Rapid optical detection of enterococci in surface water possible

A rapid method for enterococci detection in surface water has been developed which could contribute to more efficient monitoring of microbial water quality. Researchers from KWR, microLAN, Vitens and Het Waterlaboratorium, working within the TKI Water Technology programme, have adapted an existing E. coli detection method, BACTcontrol, which works on the basis of fluorescence. Because the method is still subject to interference from the water matrix, particularly at low (<10 kve) concentrations of enterococci, the results are not solid enough for its immediate, reliable application in practice. This will require further research into the effects of the water matrix and how they might be dealt with. Only subsequently will it be possible to validate the method for online use for drinking water and surface water.

Testing of water microbial safety more rapidly

Contamination with faecal microorganisms is the principal water-related health threat worldwide. This is why the main microbial (legal) parameters for the monitoring of drinking and bathing water quality are Escherichia coli (E. coli) and enterococci, two species of microorganisms that occur in large amounts in faeces. Regulations today require that drinking and bathing water be analysed for the presence of E. coli and enterococci using culture methods. These methods however take one or two days to produce a result. Drinking water companies need faster methods to detect faecal contamination. This will allow them, for instance, to more rapidly detect contaminations that can occur because of pipe fractures or of work on the network, or to put network sections back into operation following work activities. Moreover, fast detection methods could be used to monitor the effectiveness of management measures in the event of contamination incidents, and to determine more rapidly whether surface and bathing water is safe for recreation.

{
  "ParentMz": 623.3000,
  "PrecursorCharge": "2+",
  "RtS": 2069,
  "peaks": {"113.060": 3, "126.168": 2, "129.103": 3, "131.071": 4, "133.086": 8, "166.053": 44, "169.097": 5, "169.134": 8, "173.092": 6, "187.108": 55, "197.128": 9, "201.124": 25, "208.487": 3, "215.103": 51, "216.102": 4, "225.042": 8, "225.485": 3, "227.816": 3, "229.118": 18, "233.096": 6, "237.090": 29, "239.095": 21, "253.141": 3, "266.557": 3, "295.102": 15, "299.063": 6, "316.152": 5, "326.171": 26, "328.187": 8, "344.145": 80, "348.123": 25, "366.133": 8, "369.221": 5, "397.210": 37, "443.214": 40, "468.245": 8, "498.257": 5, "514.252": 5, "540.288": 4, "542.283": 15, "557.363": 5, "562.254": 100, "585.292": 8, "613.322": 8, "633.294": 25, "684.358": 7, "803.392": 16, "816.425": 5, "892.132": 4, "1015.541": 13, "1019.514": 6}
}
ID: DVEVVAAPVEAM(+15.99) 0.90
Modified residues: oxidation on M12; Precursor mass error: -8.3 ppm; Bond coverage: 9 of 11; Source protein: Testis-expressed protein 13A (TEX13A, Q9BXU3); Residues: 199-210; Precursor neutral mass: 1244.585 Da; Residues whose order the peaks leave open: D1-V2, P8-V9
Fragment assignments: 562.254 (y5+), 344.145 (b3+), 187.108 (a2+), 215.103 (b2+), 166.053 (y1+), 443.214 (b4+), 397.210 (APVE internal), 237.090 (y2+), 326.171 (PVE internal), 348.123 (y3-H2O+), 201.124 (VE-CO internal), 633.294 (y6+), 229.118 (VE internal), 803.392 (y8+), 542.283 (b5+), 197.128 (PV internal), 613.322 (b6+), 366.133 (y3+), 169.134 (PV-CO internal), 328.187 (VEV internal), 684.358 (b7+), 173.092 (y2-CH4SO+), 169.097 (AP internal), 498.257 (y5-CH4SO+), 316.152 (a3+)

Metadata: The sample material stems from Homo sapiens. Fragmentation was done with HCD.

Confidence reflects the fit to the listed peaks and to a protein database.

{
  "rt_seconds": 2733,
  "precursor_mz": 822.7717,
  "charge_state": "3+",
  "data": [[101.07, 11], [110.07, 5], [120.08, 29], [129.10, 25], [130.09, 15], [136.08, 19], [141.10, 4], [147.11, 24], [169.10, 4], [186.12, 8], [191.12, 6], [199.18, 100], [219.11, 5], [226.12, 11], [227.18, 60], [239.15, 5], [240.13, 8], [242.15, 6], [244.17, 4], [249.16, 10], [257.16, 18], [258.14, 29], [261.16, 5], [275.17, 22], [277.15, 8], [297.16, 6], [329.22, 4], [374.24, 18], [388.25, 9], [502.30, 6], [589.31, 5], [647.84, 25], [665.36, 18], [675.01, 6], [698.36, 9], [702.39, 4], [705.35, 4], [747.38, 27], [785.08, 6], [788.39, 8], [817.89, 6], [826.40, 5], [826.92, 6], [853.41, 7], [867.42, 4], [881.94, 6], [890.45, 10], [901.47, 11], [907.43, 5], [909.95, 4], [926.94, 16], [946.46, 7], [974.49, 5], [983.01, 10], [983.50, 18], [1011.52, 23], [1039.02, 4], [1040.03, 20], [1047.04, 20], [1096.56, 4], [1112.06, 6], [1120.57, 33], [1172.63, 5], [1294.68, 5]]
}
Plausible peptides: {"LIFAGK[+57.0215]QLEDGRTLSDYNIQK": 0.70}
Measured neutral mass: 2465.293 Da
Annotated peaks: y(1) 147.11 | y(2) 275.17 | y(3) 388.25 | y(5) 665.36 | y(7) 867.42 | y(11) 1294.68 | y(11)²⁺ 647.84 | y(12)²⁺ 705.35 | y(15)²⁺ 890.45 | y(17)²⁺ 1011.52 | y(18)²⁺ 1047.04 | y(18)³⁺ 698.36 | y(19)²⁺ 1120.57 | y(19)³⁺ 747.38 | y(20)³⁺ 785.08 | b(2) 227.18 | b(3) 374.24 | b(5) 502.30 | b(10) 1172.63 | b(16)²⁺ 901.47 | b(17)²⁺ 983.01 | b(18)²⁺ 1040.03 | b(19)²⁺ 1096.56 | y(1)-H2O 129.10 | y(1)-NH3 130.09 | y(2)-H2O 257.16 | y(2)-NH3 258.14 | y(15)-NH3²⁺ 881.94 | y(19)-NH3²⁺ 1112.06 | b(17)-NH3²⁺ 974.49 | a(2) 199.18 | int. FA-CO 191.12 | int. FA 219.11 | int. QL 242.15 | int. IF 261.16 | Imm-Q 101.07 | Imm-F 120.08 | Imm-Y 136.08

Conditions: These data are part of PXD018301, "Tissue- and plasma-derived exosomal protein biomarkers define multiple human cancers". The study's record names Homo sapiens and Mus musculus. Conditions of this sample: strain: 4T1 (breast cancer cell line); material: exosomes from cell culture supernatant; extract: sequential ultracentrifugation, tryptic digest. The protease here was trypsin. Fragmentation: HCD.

Rapid E. coli method adapted for enterococci

Rapid detection methods are already available for E.coli but not for enterococci. It would make little sense to apply a rapid method for E. coli on its own: no time would be saved. This is why a rapid detection method for enterococci is the objective of this TKI-project. Following a literature review, researchers chose to adapt the rapid E. coli detection system used in microLAN’s BACTcontrol. This method works on the basis of fluorescence: practically all E. coli contain the ß-D-glucuronidase enzyme, which is what the method detects. For E. coli  this method is automatic, sensitive and reliable, and now produces a result in 2.5 to 4 hours. A new version, which only takes 1 to 2 hours to produce a result, will soon be available on the market. The researchers adapted the method’s current version for the detection of enterococci, which contain the ß-D-glucosidase enzyme, and then compared it with existing culture methods in three labs. The adapted method delivers reproducible results when applied to surface water samples and to drinking water, to which the diluted ß-D-glucosidase enzyme has been added. If, after a possible follow-up project, the cause of the interference of the water matrix is identified and resolved, the BACTcontrol will be tested on-site in practice for the online detection of enterococci.